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Ch14 Conflict & Negotiation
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Ch14 Conflict & Negotiation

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  • 1. ORGANIZATIONAL BEHAVIOR S T E P H E N P. R O B B I N S W W W . P R E N H A L L . C O M / R O B B I N S T E N T H E D I T I O N © 2003 Prentice Hall Inc. All rights reserved. PowerPoint Presentation by Charlie Cook
  • 2. AFTER STUDYING THIS CHAPTER, YOU SHOULD BE ABLE TO:
    • Define conflict.
    • Differentiate between the traditional, human relations, and interactionist views of conflict.
    • Contrast task, relationship, and process conflict.
    • Outline the conflict process.
    • Describe the five conflict-handling intentions.
    • Contrast distributive and integrative bargaining.
    L E A R N I N G O B J E C T I V E S
  • 3. AFTER STUDYING THIS CHAPTER, YOU SHOULD BE ABLE TO:
    • Identify the five steps in the negotiating process.
    • Describe cultural differences in negotiations.
    L E A R N I N G O B J E C T I V E S (cont’d)
  • 4. Transitions in Conflict Thought
    • Causes:
    • Poor communication
    • Lack of openness
    • Failure to respond to employee needs
  • 5. Transitions in Conflict Thought (cont’d)
  • 6. Functional versus Dysfunctional Conflict
  • 7. Types of Conflict
  • 8. The Conflict Process E X H I B I T 14-1
  • 9. Stage I: Potential Opposition or Incompatibility
    • Communication
      • Semantic difficulties, misunderstandings, and “noise”
    • Structure
      • Size and specialization of jobs
      • Jurisdictional clarity/ambiguity
      • Member/goal incompatibility
      • Leadership styles (close or participative)
      • Reward systems (win-lose)
      • Dependence/interdependence of groups
    • Personal Variables
      • Differing individual value systems
      • Personality types
  • 10. Stage II: Cognition and Personalization Conflict Definition Positive Feelings Negative Emotions
  • 11. Stage III: Intentions
    • Cooperativeness:
    • Attempting to satisfy the other party’s concerns.
    • Assertiveness:
    • Attempting to satisfy one’s own concerns.
  • 12. Stage III: Intentions (cont’d)
  • 13. Stage III: Intentions (cont’d)
  • 14. Dimensions of Conflict-Handling Intentions E X H I B I T 14-2
  • 15. Stage IV: Behavior
  • 16. Stage IV: Conflict Resolution Techniques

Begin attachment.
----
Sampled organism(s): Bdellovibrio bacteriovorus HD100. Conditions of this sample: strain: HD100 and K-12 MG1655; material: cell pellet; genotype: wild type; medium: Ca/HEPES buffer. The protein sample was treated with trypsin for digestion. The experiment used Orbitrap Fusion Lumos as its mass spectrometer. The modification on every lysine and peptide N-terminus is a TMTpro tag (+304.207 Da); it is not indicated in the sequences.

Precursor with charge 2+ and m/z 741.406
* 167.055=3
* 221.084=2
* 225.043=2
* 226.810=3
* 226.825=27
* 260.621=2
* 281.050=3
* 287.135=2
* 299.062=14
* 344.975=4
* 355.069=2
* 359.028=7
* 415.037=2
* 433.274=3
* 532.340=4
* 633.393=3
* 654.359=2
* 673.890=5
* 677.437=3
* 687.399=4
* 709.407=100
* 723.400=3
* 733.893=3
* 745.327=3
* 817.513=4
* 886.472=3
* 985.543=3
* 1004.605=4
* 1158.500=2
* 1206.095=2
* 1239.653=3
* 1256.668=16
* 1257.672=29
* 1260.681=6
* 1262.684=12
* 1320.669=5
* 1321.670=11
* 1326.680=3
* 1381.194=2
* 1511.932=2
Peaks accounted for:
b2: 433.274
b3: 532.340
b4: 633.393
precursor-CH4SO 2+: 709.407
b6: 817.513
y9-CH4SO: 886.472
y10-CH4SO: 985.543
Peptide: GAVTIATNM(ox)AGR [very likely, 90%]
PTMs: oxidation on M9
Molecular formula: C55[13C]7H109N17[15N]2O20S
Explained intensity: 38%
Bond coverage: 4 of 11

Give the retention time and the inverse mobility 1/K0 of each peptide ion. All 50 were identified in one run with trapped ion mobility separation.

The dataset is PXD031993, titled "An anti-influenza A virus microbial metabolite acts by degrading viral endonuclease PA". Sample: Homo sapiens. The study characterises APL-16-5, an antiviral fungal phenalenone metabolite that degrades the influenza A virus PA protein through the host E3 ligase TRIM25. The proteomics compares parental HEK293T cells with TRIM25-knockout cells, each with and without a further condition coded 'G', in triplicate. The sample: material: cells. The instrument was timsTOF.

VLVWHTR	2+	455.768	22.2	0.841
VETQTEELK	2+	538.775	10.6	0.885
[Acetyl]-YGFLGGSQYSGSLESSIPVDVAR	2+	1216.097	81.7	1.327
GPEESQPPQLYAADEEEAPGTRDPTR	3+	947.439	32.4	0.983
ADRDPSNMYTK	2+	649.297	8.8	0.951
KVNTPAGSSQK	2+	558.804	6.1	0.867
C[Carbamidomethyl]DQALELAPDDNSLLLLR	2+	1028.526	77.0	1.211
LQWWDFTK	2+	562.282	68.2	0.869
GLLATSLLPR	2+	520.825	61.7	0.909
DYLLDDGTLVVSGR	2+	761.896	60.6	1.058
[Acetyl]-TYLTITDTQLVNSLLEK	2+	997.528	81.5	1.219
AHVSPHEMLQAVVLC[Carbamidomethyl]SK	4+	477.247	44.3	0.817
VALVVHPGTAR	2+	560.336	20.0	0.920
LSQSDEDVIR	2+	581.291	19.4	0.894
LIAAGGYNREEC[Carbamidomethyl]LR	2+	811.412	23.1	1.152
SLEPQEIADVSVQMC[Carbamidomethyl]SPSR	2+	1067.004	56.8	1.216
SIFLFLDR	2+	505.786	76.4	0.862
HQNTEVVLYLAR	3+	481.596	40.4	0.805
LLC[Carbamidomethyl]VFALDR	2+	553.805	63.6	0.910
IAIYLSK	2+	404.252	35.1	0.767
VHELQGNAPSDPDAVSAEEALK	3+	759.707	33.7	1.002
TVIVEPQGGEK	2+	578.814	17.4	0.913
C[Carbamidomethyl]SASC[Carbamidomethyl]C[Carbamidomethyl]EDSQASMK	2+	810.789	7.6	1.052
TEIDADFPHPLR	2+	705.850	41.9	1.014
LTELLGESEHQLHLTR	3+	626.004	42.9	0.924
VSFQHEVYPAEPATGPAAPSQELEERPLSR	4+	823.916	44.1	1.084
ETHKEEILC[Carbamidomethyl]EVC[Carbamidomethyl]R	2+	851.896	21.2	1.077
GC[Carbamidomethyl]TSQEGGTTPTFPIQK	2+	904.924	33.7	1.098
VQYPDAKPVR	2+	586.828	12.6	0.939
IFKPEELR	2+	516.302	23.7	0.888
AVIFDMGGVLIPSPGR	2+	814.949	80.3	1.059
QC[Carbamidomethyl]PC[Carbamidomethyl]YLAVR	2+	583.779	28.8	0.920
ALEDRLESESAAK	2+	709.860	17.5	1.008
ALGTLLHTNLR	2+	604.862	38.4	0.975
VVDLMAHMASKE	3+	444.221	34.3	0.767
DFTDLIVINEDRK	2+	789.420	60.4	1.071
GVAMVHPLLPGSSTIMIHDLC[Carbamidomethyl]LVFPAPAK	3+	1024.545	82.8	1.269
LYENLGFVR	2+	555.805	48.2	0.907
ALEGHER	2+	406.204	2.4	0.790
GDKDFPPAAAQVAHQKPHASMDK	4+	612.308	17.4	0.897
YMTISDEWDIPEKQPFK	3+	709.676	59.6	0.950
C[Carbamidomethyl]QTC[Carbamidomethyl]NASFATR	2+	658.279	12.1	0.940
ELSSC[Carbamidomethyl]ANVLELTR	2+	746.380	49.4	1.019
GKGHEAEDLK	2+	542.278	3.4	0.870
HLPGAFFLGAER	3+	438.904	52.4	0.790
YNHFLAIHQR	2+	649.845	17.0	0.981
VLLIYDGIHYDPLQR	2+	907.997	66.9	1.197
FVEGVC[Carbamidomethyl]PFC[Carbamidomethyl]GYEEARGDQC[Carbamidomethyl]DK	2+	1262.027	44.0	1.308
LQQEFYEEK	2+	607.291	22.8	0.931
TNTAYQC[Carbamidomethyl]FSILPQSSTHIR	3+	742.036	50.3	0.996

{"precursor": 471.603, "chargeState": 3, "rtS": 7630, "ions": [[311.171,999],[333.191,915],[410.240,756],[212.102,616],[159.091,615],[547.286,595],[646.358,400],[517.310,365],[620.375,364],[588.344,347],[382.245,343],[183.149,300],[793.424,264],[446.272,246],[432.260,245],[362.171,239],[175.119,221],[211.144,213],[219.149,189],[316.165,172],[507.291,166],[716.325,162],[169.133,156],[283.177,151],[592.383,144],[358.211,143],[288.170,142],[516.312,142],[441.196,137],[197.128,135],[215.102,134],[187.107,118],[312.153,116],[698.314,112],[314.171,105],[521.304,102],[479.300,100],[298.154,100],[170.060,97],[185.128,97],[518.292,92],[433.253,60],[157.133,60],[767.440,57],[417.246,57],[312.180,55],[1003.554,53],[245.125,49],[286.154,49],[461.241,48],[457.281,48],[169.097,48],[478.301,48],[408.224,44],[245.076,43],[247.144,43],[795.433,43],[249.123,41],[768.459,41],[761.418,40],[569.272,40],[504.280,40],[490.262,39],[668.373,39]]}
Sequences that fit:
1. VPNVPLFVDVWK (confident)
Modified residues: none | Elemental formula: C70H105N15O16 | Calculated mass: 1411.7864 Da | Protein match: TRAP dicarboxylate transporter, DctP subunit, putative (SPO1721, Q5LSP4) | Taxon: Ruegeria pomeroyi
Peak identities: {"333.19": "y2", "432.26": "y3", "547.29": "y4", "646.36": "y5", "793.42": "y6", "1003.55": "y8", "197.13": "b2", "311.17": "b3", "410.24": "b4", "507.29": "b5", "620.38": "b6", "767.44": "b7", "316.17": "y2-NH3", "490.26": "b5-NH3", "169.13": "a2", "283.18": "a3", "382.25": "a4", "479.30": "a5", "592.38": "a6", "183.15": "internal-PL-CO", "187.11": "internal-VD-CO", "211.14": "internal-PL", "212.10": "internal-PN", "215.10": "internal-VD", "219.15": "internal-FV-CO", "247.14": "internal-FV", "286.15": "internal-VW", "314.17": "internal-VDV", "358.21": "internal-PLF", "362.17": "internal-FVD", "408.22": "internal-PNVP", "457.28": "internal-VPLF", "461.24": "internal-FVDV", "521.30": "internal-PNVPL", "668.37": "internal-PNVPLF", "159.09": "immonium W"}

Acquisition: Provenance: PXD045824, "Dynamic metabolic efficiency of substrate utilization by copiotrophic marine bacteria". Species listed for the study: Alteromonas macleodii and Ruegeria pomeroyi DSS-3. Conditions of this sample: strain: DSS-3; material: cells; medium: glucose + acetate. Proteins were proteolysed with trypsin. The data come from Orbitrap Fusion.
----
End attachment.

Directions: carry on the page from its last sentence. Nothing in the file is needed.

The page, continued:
• Problem solving
    • Superordinate goals
    • Expansion of resources
    • Avoidance
    • Smoothing
    • Compromise
    • Authoritative command
    • Altering the human variable
    • Altering the structural variables
  • 17. Stage IV: Conflict Stimulation Techniques
    • Communication
    • Bringing in outsiders
    • Restructuring the organization
    • Appointing a devil’s advocate
  • 18. Conflict-Intensity Continuum E X H I B I T 14-3
  • 19. Stage V: Outcomes
    • Functional Outcomes from Conflict
      • Increased group performance
      • Improved quality of decisions
      • Stimulation of creativity and innovation
      • Encouragement of interest and curiosity
      • Provision of a medium for problem-solving
      • Creation of an environment for self-evaluation and change
    • Creating Functional Conflict
      • Reward dissent and punish conflict avoiders
  • 20. Stage V: Outcomes (cont’d)
    • Dysfunctional Outcomes from Conflict
      • Development of discontent
      • Reduced group effectiveness
      • Retarded communication
      • Reduced group cohesiveness
      • Infighting among group members overcomes group goals
  • 21. Negotiation
  • 22. Bargaining Strategies
  • 23. Distributive versus Integrative Bargaining E X H I B I T 14-5
  • 24. Staking Out the Bargaining Zone E X H I B I T 14-6
  • 25. The Negotiation Process E X H I B I T 14-7
  • 26. Issues in Negotiation
    • The Role of Personality Traits in Negotiation
      • Traits do not appear to have a significantly direct effect on the outcomes of either bargaining or negotiating processes.
    • Gender Differences in Negotiations
      • Women negotiate no differently from men, although men apparently negotiate slightly better outcomes.
      • Men and women with similar power bases use the same negotiating styles.
      • Women’s attitudes toward negotiation and their success as negotiators are less favorable than men’s.
  • 27. Third-Party Negotiations
  • 28. Third-Party Negotiations (cont’d)
  • 29. Why U.S. Managers Might Have Trouble in Cross-Cultural Negotiations E X H I B I T 14-8
  • 30. Conflict and Unit Performance E X H I B I T 14-9a
  • 31. Conflict and Unit Performance (cont’d) E X H I B I T 14-9b